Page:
Gardening Magazine

Rhododendron Nobleanum ‘Album’

By Davis Landscape Architecture @DavisLandArch

Rhododendron nobleanum 'Album' (15/03/2015, Isabella Plantation, Richmond Park, London)

Rhododendron nobleanum ‘Album’ (15/03/2015, Isabella Plantation, Richmond Park, London)

Position: Partial shade

Flowering period: Early spring

Soil: Moist, well drained, acidic

Eventual Height: 1.5m

Eventual Spread: 1.8m

Hardiness: 7a, 7b, 8a, 8b, 9a, 9b

Family:  Ericaceae

Rhododendron nobleanum ‘Album’ is a slow growing, evergreen shrub with a bushy habit. Its dark green leaves are elliptic, up to 13cm in length and 4cm broad. The white flowers of the plant are large and funnel shaped, up to 5cm across and appear in spherical clusters. The fruit of the plant is capsule like.

Rhododendron nobleanum 'Album' Flower (15/03/2015, Isabella Plantation, Richmond Park, London)

Rhododendron nobleanum ‘Album’ Flower (15/03/2015, Isabella Plantation, Richmond Park, London)

Rhododendron nobleanum ‘Album’ is derived from a hybrid between Rhododendron arboreum and Rhododendron caucasicum.

The etymological root of the binomial name Rhododendron is derived from the Greek rodon ‘a rose’ and dendron ‘a tree’. Nobleanum is named after Charles Noble (1873 – 1957). Album is derived from the Latin for ‘white’.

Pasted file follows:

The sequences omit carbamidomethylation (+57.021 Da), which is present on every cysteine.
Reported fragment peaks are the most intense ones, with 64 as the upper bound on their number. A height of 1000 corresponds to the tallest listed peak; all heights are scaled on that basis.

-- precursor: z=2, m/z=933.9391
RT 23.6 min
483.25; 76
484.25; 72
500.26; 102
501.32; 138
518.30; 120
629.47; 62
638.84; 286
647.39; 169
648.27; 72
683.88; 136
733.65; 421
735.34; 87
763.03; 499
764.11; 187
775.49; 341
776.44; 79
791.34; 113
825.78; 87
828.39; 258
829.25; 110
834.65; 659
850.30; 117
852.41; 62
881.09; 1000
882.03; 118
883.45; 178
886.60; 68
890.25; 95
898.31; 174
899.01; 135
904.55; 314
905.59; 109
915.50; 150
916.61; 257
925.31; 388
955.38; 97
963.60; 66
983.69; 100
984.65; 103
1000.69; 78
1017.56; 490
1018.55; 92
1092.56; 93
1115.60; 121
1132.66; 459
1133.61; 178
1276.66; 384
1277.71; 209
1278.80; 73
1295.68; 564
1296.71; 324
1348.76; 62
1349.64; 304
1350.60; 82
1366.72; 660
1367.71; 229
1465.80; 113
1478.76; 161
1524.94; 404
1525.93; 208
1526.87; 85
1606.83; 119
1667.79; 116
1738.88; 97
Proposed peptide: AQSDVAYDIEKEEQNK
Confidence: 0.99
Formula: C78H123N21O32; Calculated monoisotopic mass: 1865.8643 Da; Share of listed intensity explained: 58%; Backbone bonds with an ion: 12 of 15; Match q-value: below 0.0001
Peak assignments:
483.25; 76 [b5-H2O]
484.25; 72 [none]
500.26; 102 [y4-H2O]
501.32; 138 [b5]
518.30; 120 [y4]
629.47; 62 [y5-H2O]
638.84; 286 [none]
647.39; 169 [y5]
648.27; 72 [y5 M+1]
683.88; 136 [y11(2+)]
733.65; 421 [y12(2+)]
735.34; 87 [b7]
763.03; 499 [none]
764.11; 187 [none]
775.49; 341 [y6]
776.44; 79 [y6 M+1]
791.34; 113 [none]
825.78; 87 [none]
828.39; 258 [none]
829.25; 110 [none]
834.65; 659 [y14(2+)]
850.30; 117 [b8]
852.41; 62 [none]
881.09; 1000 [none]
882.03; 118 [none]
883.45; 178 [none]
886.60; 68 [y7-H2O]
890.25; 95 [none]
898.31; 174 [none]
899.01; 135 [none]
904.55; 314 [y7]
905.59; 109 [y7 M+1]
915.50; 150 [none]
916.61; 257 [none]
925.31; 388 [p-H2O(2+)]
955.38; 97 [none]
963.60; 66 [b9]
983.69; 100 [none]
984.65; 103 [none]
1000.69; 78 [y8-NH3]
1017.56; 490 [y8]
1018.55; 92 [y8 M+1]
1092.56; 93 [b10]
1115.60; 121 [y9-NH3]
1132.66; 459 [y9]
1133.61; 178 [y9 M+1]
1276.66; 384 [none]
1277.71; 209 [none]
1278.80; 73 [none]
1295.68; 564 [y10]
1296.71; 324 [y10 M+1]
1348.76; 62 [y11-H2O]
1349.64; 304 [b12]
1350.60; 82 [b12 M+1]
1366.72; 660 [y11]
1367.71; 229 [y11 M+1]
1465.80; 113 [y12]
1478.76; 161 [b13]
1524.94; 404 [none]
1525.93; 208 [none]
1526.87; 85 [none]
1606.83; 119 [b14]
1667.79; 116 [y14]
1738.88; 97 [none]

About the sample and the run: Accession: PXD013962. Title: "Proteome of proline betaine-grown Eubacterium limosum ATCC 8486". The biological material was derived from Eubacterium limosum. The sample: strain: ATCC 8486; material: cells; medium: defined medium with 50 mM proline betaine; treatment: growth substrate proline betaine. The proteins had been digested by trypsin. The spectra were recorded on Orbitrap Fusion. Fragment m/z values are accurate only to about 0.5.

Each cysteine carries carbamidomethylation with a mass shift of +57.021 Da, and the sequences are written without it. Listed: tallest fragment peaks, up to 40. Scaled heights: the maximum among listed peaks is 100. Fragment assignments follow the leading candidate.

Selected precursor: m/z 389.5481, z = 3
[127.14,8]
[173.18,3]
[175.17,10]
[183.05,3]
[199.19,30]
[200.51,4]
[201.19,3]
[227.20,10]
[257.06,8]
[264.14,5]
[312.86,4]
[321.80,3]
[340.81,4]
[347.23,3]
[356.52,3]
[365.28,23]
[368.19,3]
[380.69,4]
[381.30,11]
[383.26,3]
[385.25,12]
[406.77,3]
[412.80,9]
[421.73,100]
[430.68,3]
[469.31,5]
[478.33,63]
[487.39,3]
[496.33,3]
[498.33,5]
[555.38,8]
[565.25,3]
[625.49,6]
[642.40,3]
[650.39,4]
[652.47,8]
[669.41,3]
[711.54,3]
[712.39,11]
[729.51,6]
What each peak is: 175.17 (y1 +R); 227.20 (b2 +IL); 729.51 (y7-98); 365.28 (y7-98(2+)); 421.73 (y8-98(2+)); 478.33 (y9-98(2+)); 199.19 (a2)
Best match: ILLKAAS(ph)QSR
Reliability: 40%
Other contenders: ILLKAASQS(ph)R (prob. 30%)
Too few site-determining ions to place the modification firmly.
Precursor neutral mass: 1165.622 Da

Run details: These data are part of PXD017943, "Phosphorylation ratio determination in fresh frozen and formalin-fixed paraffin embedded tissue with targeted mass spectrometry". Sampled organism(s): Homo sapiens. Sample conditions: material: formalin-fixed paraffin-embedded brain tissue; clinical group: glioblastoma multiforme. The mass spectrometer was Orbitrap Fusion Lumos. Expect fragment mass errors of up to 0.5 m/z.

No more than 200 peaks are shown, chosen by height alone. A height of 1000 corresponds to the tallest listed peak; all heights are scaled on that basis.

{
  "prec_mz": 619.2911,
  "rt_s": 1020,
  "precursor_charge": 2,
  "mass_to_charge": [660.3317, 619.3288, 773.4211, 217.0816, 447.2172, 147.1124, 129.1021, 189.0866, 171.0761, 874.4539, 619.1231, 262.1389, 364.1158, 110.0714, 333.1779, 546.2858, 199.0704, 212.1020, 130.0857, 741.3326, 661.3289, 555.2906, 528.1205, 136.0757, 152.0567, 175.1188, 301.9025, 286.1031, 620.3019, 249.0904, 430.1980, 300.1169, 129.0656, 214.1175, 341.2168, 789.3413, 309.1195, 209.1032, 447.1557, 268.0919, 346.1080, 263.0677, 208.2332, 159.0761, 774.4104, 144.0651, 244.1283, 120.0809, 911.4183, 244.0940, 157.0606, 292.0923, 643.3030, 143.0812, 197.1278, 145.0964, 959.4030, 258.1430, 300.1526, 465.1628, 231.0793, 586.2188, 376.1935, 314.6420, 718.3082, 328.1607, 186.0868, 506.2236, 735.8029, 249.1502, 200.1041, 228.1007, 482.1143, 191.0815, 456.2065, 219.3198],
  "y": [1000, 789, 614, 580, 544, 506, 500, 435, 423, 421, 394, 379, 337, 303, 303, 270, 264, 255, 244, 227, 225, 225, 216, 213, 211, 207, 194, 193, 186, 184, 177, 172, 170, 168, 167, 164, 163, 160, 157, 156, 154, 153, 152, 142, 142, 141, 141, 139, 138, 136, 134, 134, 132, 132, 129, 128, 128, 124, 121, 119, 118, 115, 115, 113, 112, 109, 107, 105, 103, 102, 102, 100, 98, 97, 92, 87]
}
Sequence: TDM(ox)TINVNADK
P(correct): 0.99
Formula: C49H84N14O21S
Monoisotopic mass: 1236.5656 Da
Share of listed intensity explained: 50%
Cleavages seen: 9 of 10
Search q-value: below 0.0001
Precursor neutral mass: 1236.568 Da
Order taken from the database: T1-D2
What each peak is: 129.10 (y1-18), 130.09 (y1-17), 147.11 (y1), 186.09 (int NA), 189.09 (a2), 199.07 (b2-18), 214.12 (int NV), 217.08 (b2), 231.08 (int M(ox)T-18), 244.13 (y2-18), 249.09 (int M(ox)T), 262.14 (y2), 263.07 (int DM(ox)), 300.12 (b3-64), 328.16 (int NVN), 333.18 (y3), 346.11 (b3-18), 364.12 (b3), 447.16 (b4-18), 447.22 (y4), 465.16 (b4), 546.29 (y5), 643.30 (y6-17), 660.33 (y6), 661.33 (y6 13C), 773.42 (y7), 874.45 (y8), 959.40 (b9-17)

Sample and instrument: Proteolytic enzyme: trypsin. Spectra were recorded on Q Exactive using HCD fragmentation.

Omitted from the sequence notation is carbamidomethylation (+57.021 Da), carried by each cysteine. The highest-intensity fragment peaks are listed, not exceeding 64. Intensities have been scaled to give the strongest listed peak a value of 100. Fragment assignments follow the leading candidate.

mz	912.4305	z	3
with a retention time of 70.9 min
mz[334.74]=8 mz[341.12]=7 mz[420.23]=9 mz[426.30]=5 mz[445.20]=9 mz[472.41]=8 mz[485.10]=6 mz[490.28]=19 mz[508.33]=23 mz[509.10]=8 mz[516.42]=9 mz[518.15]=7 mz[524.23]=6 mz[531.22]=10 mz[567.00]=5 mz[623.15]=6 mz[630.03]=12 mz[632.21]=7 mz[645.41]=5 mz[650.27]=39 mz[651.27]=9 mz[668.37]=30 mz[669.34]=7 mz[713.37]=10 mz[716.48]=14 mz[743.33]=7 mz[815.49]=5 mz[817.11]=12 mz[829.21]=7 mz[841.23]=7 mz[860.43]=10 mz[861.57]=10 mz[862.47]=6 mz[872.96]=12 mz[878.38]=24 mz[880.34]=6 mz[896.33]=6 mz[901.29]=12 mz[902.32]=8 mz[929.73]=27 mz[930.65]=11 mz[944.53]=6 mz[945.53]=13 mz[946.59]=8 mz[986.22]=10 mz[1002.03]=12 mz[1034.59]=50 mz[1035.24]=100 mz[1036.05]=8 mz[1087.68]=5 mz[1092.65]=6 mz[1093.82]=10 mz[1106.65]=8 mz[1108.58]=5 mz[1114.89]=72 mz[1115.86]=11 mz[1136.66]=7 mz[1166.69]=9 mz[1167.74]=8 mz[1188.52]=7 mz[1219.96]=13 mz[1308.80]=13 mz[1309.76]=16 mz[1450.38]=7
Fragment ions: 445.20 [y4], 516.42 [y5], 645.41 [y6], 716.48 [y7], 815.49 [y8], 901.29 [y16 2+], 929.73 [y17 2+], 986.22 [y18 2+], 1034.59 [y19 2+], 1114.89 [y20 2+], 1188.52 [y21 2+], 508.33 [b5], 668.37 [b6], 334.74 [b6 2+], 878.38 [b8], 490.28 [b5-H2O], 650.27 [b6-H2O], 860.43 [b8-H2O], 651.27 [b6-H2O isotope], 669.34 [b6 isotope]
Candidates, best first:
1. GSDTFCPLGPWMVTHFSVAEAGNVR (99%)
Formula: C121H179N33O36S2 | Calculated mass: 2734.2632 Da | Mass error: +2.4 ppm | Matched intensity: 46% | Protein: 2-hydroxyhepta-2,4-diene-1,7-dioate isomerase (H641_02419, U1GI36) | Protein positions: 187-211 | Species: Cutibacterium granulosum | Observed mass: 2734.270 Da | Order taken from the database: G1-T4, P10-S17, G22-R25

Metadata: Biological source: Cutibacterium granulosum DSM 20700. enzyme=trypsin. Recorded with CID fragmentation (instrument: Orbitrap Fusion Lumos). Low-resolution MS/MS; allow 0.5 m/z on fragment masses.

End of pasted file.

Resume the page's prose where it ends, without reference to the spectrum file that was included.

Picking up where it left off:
The landscape architect may find Rhododendron nobleanum ‘Album’ useful as an evergreen screening plant with attractive flowers in soils with an acid pH. As it prefers to be located in dappled shade, it is suitable for woodland planting schemes.

Rhododendron nobleanum 'Album' Leaf (15/03/2015, Isabella Plantation, Richmond Park, London)

Rhododendron nobleanum ‘Album’ Leaf (15/03/2015, Isabella Plantation, Richmond Park, London)

Ecologically,  Rhododendron nobleanum ‘Album’ does not posses much ecological value in the UK as its nectar is poisonous to bees.

Rhododendron nobleanum ‘Album’ prefers moist, humus rich, well-drained soils. It will tolerate an acid to neutral pH of soil, although it prefers an acid pH.

Rhododendron nobleanum ‘Album’ requires little maintenance. Pruning should be carried out after flowering but before the new buds form.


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